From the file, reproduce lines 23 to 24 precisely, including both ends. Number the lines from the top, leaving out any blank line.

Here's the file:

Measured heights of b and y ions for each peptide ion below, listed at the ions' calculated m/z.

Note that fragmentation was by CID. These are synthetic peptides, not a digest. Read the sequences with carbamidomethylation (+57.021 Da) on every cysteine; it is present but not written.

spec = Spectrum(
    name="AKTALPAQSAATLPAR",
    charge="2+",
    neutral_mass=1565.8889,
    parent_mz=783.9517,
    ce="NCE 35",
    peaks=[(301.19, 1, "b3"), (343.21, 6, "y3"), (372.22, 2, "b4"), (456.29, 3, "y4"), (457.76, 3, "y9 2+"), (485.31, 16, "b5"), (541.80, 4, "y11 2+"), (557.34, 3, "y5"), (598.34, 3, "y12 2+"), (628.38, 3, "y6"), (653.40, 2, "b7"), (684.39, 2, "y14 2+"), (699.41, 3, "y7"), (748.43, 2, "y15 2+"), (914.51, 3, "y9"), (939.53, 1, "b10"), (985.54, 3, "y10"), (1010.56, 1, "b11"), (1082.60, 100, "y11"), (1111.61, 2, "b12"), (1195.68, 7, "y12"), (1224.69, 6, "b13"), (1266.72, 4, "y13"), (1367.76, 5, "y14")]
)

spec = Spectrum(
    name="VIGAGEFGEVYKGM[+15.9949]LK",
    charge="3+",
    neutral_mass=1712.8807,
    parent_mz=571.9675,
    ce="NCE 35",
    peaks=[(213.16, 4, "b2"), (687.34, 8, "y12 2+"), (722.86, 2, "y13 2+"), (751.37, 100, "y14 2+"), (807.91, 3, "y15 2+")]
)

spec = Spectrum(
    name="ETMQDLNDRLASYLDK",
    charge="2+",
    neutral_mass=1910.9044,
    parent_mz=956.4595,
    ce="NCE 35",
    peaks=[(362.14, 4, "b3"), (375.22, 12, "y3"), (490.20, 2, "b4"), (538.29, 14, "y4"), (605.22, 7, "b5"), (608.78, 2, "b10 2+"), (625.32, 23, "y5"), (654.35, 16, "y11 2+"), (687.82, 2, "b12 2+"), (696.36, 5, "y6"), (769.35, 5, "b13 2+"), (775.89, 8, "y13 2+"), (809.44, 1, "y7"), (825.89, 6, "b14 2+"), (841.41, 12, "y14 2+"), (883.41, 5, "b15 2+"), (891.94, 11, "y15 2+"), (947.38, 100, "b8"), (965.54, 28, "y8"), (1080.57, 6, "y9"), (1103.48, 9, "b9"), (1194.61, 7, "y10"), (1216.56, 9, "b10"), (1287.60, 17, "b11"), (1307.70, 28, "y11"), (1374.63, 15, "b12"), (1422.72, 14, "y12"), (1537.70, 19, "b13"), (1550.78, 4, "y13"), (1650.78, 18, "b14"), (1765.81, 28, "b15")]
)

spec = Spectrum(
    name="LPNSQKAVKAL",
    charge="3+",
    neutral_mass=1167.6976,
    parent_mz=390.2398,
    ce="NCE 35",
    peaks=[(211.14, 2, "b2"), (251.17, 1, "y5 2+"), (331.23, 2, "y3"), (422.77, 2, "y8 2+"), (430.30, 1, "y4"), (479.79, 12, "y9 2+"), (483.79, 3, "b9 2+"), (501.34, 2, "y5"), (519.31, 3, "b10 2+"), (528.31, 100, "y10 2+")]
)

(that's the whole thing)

    parent_mz=956.4595,
    ce="NCE 35",